Mr. Swaback was diagnosed with pancreatic cancer in June 1990. By September, he was no longer able to work for the company and began receiving benefits under Ameritech's Sickness and Accident Disability Benefits Plan ("SADP"). 2 At the time of his disability, Mr. Swaback had met the eligibility requirements for a service pension; he had worked for the company for greater than thirty years, which negated any minimum age requirement for the service pension. In April 1991, while still receiving SADP benefits, Mr. Swaback telephoned Wylie Etscheid, his supervisor, to inquire into his retirement options. Etscheid spoke with James Wilkes, a Bell vice-president, about Mr. Swaback's retirement. Etscheid relayed to Mr. Swaback that he qualified for the monthly service pension, but that, under the AMPP, he would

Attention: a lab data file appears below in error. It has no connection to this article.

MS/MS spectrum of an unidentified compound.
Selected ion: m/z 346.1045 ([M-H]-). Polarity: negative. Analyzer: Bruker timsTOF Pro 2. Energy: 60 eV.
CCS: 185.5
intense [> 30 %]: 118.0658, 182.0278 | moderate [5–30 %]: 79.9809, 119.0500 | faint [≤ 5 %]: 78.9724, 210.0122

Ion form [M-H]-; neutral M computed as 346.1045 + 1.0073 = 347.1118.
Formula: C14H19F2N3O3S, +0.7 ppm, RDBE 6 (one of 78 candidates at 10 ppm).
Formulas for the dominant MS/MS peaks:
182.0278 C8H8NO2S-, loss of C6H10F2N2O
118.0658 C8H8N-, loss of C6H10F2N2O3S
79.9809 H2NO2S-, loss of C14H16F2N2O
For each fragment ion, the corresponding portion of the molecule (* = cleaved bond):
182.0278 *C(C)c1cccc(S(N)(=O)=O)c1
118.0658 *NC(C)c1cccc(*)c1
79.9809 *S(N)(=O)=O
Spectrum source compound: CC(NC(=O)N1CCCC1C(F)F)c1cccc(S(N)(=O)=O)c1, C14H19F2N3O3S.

have to return to work (which required approval from a Bell physician) to elect the lump sum equivalent of his service pension.